Trust But Verify


By Kevin Coleman Defense Tech Cyber-War Analyst

Remember that old adage? It was a common catch-phrase used by Ronald Reagan when he was addressing Russia and the Intermediate Range Nuclear Forces Treaty (INF). Well, it has just returned and has new meaning since it would be applied to the cyber world.

A group of fifteen nations, including the United States, China, Russia Belarus, Brazil Britain, Estonia, France, Germany, India, Israel, Italy, Qatar, South Korea and South Africa have all expressed a willingness to engage in constructive discussions about reducing the threat of cyber attacks on each others' computer networks and systems.

Unlike previous efforts that concentrated on efforts to address the dramatic growth of cyber crime, this effort will address cyber attacks and intrusions on these countries critical infrastructure and sensitive computer systems and networks.

The Obama administration has reportedly stated that there's been an increased understanding of the international need to address the cyber risks. These risks have been driven by the rapid advancement and proliferation of cyber weapons, as well as the number of cyber attacks and clandestine activities used in cyber intelligence.

How do we verify when it comes to cyber arms and attacks? The House Subcommittee on Technology and Innovation recently held a hearing to look into the issue of cyber attribution and the significant challenge these problems pose. During the hearing Committee Chairman David Wu said, “History shows that one of the best deterrents to an attack is the ability to identify your attacker.”

Anyone who has ever investigated a cyber attack knows what a huge challenge this is. International cooperation and joint investigations are two of the cornerstones in the foundation that needs to be built to manage the growing risks associated with cyber attacks and cyber intelligence collection.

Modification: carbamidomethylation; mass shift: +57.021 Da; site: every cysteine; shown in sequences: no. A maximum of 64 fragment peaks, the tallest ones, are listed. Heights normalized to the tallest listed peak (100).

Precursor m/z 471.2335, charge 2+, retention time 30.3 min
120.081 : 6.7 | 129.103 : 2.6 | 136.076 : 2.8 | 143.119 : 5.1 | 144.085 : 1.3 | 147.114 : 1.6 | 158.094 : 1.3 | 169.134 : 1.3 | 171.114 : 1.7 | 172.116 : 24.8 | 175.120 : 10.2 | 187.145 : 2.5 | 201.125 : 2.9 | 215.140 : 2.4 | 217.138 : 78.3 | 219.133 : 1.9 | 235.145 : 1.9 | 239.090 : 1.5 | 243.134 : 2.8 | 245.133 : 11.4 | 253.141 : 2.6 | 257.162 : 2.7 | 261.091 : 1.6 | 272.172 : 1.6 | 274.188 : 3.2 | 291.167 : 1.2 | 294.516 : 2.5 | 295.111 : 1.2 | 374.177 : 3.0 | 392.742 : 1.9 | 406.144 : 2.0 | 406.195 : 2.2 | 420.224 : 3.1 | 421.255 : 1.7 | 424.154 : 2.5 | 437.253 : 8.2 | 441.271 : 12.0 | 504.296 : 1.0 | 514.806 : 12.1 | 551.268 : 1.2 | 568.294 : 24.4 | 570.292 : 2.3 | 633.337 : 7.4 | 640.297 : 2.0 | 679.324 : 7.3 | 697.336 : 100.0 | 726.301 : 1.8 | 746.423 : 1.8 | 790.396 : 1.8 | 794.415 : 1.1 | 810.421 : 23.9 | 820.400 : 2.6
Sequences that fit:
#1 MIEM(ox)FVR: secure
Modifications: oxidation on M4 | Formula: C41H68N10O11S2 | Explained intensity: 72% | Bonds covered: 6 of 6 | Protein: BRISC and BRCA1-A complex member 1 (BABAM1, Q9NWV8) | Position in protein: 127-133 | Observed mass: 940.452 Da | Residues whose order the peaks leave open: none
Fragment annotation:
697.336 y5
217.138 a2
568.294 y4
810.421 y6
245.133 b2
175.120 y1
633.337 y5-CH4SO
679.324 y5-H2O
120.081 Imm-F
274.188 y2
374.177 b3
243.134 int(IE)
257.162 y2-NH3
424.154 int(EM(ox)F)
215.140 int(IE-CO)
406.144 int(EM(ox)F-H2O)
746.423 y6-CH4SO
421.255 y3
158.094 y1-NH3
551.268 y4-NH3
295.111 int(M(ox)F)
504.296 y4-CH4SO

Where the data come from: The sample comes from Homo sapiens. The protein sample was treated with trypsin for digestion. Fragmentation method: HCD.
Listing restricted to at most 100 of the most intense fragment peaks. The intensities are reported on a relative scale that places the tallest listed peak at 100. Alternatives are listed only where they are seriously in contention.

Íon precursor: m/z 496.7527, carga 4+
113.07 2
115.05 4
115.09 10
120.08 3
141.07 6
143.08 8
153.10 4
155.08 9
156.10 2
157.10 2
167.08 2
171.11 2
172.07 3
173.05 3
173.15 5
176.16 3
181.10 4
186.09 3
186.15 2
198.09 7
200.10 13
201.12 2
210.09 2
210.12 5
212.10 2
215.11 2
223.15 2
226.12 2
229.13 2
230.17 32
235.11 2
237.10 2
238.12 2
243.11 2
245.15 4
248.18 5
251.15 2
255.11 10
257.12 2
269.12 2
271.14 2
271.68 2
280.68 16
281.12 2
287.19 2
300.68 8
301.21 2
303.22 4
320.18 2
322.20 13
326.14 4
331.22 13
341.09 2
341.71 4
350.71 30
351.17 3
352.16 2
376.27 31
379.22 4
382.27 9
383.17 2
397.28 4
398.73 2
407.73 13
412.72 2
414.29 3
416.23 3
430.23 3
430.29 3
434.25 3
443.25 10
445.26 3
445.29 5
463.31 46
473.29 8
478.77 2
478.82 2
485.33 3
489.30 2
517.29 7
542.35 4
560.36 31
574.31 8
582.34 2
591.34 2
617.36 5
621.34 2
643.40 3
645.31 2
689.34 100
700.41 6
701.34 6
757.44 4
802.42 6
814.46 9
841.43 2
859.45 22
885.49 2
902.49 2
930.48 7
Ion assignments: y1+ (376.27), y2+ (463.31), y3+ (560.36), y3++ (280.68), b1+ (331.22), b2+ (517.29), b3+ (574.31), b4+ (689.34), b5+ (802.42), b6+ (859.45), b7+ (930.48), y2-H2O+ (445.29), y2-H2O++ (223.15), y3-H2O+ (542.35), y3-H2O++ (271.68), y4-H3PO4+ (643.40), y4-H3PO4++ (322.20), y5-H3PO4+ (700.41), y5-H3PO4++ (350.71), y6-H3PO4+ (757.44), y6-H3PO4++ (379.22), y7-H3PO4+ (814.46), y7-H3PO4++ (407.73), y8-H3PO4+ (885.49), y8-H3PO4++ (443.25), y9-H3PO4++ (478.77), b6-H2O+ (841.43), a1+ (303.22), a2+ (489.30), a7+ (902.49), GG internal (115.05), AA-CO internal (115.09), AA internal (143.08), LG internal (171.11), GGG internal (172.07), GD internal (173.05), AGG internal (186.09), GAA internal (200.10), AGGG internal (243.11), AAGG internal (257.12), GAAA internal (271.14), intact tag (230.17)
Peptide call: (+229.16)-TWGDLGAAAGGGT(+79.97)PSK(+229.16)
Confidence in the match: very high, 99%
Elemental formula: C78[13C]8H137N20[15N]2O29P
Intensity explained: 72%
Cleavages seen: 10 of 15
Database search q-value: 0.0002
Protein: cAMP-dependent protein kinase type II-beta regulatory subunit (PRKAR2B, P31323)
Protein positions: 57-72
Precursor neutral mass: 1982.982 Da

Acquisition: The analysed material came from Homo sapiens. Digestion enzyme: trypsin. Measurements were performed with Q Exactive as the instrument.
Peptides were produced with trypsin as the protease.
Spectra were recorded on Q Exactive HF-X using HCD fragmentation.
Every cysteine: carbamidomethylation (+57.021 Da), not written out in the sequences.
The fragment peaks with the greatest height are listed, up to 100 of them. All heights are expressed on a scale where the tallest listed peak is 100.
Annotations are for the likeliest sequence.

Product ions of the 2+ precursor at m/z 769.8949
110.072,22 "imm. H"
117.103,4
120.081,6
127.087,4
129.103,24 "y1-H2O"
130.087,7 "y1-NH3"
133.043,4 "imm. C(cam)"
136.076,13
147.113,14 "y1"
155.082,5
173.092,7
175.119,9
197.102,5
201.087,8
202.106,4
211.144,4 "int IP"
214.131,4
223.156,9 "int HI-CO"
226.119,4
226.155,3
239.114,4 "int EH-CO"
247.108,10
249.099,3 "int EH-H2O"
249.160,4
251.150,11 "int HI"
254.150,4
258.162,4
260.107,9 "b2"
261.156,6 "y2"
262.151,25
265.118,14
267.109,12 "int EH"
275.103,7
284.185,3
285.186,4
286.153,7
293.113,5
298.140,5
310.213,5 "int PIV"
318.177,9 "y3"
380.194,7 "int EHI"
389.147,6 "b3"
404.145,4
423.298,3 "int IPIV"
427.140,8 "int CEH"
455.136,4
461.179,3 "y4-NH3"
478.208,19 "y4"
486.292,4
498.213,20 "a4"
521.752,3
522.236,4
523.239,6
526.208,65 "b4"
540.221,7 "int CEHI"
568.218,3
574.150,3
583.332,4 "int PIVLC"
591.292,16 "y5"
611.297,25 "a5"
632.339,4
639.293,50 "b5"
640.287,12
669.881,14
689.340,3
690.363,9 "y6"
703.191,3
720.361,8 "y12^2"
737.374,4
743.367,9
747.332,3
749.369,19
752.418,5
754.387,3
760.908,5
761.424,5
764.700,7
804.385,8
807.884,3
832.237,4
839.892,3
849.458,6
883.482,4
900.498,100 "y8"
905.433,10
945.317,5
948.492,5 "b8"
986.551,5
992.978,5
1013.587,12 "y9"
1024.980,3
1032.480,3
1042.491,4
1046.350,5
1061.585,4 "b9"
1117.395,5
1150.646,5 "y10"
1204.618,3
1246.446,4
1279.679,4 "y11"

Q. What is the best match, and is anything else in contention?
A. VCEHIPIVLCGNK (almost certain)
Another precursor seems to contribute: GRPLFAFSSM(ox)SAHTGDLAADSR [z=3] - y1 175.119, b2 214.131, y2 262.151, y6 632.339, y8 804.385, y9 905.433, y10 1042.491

Foreign Policy recently ran an article titled Fifth Domain. In that article they asked the following four questions.

1. Can traditional arms control or diplomacy be useful in this situation? 2. Would nations sign a global pact to foreswear cyber war? 3. Could it be enforced, and would it be effective against the legions of hackers and cyber warriors who exist outside of state control, or are loosely allied with state security agencies? 4. Is this threat too big for arms control as we've known it?

Here are my answers.

1. No! It can start a dialog, but the proliferation of cyber aggression capabilities is too far along! 2. They might, but, what value would it have without verification measures and what about the hordes of non-state actors? 3. No! How would you ever verify cyber arms control or address the problem of attribution of cyber acts of aggression? 4. A RESOUNDING YES! Ask yourself this, what is the difference between a security testing tool and a cyber weapon? The answer is the intent of the person using it. You can’t control intent.

These are great discussion points for the hundreds of thousands of participants in this blog. Tell us what you think.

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